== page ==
It’s early in the year. Famco’s employees are looking to get their taxes done. Anticipated refunds will ease the pain from holiday excess. The small manufacturer’s CFO sighs in relief that the rush to complete the corporate W-2s is done. Down the hall, Famco’s controller opens an email from his CEO. Nothing out of the ordinary in how it looks, but its message is a bit odd. The CEO says she’s working on a significant project for tax purposes and needs all employee 2016 W-2s pronto in .pdf form. She’s a hard driver. The controller fears wasting her time if he raises questions, so he dutifully rolls all the W-2’s into one attachment and responds.
No questions asked–just obedience–even though he knows the CEO never works hands-on at this level. But, if that’s what she wants…
The next week, one of Famco’s sales managers stops by the CFO’s door complaining that he couldn’t file his taxes electronically. The IRS claimed to already have his return on file. He expects a substantial refund and is frustrated. The next day, Famco’s logistics coordinator emails the CFO asking about problems with the IRS refusing to accept tax returns.
Curious now, the CFO visits the IRS website. He sees an IRS Notice about false tax returns being filed by criminal elements claiming taxpayer refunds. The ruse is discovered when the taxpayer’s efforts to file electronically are rejected. The Notice warns this is now a common internet scam, “phishing”, where the scammer duplicates a corporate email style and uses what looks like a CEO’s email address as the originating email to a CFO or controller seeking employee W-2s. But the key to the scam is that the email’s return domain is almost imperceptibly varied. Instead of “CEO@famcorp.com”, it might be CEO@famcoorp.com, “CEO@famcorp.rus” or some other slight, but significant, shift.
Famco’s CFO immediately calls his staff together. The controller mentions the CEO’s email and how he timely and duly responded, no questions asked. Copies of the relevant emails are produced. Indeed, the controller’s response with the W-2s was routed not to the CEO, but rather to the internet’s dark underbelly, putting all employee personal identifying information, “PII” (e.g., here: names, addresses, social security numbers and earnings), instantly in scammers’ hands. Sickened, the CFO takes this information to the CEO.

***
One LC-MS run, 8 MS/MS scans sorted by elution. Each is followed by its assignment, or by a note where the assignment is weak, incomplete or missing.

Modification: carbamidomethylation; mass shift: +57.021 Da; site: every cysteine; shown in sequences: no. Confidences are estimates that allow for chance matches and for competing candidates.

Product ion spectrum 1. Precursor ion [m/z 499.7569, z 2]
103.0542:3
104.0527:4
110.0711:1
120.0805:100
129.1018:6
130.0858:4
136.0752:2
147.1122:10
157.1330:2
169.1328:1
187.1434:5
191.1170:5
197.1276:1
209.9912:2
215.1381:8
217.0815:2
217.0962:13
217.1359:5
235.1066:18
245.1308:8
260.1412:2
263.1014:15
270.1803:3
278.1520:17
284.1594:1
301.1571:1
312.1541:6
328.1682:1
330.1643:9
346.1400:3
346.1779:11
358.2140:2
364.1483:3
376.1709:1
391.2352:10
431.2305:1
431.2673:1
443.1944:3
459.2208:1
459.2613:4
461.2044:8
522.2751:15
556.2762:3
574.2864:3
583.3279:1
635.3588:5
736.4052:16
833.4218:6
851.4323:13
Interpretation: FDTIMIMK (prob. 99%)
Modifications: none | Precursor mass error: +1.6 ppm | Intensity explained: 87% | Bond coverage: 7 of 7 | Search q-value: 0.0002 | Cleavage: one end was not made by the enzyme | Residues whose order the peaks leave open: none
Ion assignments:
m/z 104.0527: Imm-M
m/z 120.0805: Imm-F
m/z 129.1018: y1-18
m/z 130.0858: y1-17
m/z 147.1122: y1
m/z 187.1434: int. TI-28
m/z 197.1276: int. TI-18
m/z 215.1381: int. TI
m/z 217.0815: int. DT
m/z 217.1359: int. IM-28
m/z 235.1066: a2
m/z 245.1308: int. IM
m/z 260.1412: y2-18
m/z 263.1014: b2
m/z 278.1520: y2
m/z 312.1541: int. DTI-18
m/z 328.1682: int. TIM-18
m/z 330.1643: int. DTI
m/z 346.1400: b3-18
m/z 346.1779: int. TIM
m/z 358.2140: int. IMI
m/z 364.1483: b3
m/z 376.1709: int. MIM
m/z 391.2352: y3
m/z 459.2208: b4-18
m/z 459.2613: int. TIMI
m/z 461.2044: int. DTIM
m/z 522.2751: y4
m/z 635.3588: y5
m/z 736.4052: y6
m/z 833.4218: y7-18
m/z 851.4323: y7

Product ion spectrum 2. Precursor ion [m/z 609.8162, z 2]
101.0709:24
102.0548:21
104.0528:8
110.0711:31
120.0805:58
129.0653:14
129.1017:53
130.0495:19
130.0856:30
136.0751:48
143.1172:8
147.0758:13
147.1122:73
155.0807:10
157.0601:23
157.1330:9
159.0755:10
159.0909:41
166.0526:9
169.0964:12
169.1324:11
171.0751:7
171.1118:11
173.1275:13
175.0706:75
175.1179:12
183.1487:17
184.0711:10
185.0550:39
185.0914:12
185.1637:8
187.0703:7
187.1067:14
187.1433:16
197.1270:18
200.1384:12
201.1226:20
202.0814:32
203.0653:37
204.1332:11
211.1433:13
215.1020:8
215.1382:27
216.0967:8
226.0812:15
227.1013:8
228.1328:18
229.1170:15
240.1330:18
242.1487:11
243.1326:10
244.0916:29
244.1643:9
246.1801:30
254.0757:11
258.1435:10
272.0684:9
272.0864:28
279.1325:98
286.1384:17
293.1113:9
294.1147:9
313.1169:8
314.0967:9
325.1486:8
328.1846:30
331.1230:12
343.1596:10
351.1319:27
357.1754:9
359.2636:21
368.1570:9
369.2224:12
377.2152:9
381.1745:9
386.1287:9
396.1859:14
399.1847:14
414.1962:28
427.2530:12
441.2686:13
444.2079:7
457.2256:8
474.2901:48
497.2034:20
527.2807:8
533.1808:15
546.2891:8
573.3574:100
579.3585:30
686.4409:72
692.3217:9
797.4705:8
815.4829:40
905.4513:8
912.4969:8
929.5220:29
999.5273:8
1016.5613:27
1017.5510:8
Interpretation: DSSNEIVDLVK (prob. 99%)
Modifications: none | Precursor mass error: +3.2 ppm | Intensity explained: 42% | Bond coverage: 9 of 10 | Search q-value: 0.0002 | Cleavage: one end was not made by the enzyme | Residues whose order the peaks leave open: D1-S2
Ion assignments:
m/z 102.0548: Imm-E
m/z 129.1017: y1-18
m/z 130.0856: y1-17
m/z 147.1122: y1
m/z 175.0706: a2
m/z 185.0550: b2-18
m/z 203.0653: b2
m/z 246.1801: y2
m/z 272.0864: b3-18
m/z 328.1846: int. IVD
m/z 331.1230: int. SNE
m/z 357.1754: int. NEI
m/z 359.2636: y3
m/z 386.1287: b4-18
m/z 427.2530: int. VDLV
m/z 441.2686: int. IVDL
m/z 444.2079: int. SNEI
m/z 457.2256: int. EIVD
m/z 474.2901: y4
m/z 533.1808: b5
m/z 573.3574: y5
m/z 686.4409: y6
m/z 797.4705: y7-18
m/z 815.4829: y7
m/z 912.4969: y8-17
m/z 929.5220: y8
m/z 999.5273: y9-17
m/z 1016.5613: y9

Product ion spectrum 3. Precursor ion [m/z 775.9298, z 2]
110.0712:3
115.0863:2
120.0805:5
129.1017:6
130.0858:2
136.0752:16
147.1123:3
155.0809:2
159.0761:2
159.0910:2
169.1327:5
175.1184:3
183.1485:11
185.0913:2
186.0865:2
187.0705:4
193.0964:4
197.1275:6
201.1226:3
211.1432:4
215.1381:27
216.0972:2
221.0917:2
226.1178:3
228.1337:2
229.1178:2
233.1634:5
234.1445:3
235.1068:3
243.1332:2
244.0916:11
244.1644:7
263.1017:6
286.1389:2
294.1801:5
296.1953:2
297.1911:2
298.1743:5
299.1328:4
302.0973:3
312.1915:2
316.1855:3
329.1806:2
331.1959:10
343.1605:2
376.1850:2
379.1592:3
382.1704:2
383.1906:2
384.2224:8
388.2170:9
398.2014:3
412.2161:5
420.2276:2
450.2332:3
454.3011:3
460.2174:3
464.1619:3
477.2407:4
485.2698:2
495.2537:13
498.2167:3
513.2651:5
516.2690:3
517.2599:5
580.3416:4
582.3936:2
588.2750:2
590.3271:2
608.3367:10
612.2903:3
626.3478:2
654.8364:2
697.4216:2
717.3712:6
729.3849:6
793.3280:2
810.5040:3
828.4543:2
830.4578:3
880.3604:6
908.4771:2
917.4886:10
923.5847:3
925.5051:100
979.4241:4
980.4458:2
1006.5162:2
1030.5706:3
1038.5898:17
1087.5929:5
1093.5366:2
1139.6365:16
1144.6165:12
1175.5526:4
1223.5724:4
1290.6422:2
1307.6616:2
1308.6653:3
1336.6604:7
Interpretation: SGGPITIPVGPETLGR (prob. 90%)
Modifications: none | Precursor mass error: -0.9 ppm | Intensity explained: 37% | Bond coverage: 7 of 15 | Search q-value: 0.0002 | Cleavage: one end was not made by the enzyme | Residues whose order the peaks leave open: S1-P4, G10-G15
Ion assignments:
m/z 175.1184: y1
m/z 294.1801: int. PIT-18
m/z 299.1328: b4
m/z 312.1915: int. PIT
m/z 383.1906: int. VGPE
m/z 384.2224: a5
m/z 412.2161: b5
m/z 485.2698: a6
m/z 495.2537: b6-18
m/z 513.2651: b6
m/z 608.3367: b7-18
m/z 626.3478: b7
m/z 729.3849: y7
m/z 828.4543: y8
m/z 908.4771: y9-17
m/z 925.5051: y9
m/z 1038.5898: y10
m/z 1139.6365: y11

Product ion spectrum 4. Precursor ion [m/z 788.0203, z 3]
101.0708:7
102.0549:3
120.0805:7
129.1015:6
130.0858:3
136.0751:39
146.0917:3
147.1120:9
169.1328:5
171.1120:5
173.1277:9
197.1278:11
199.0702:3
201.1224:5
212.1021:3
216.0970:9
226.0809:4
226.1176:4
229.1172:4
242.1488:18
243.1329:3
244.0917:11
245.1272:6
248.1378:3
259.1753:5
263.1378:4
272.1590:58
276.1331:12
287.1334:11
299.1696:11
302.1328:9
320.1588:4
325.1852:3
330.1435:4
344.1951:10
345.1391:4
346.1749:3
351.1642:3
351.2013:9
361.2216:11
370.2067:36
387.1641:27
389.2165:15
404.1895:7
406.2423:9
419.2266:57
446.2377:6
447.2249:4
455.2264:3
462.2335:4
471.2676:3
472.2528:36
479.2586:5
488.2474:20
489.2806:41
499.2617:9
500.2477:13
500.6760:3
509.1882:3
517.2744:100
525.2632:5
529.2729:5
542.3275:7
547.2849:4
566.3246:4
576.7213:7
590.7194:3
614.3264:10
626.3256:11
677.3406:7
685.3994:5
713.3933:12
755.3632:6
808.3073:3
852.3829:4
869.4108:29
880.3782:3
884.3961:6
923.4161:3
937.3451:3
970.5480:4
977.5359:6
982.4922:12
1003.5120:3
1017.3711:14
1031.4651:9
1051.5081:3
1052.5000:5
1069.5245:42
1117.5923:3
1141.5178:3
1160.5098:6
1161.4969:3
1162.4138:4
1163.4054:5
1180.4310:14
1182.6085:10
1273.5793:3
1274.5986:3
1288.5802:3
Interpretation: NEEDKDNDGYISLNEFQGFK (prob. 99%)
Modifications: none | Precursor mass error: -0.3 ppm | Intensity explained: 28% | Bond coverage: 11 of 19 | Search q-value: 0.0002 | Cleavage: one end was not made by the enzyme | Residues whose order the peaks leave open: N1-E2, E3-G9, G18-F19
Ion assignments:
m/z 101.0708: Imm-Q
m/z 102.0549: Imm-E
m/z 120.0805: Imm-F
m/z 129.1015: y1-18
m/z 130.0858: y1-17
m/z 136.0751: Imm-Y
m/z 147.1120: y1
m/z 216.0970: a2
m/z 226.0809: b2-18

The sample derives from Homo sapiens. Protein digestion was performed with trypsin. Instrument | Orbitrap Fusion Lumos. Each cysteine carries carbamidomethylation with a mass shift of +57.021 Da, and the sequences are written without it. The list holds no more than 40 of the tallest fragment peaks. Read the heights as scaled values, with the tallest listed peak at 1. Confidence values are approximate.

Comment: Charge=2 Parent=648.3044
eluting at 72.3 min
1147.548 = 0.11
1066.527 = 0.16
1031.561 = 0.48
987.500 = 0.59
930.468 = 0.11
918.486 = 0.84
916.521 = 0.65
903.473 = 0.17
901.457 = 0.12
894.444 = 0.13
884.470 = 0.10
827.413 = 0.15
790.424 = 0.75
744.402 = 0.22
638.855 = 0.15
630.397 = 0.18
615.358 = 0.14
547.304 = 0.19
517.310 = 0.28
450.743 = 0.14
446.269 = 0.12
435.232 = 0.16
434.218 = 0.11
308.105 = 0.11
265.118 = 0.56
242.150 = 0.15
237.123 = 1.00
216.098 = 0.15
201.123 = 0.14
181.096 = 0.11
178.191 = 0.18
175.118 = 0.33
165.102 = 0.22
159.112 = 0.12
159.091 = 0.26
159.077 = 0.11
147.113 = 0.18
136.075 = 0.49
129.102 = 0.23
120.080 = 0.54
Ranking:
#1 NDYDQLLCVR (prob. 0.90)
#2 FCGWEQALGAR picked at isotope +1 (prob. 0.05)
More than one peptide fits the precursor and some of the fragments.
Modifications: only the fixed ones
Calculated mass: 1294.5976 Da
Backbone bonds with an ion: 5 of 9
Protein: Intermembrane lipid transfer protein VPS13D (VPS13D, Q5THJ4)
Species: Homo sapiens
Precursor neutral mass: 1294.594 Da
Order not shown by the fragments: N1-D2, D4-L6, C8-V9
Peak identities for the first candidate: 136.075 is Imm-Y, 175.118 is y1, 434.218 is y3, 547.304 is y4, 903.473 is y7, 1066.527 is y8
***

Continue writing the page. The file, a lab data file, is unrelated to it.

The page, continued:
Famco has a serious, immediate problem, and the CEO is very concerned. Suddenly the entire cybersecurity of the company is in doubt. The company’s counsel must be involved. The Tech Support team verifies there was no breach of their firewalls or security in software or hardware. Costly and embarrassing employee notifications must be issued. But how? When?
Federal or state mandated public notification may be necessary. Risk scenarios have to be determined. Do law enforcement authorities need notification? Is that confidential? Board or even shareholder notification requirements may apply. Identity protection needs to be purchased for impacted people at the company’s expense. What about cyber-risk insurance coverage? Intercepted Famco employee refunds need recompense.
The list goes on. Even for a small company such an event can crush profits or worse, with remediation costs running deep into the thousands, tens of thousands of dollars or even more. Larger companies can expect remediation costs running into the millions of dollars as the number of those impacted skyrockets. Bad publicity, loss of goodwill and reputational damage just pile it on.
Some corporate leaders may scoff, “that will never happen to us!” In reality, the question is not “if”, but “when”. Thousands of upstanding companies, large and small, around the country were scammed like this in the past two years alone. Walter | Haverfield’s Cybersecurity Team received a number of client calls here as tax season unfolded last year. No doubt new scams are developing for 2017.
But this sort of phishing scam is avoidable if the company creates an atmosphere of 360-degree verification on trade secret, intellectual property, PII, and other confidential information. Had the controller simply verified the email request with the CFO or even the CEO, the entire disaster would have been avoided. A priority must be stressed within the company of verifying questionable or even routine-looking requests for such information up the chain of responsibility. Company policies need to be in place – with employees trained — requiring verification either in person, by phone, or by separate (not “reply”) email before response to such emails, regardless of the person purportedly seeking the information.
Although Famco is a fictitious name here, these incidents are as real as real can be. The time to “respond” to an incident is before the incident by putting the company’s response outline in place in advance of a breach. Only the scammer knows when that will happen. Experienced cybersecurity attorneys can assist in developing such policies and even more importantly can help create an Incident Response Plan or Cyber Incident Management Plan. If disaster strikes your company—whether or not you had adequate plans in place–make sure you have the right legal resources to help assist in getting through these problems efficiently, effectively and economically.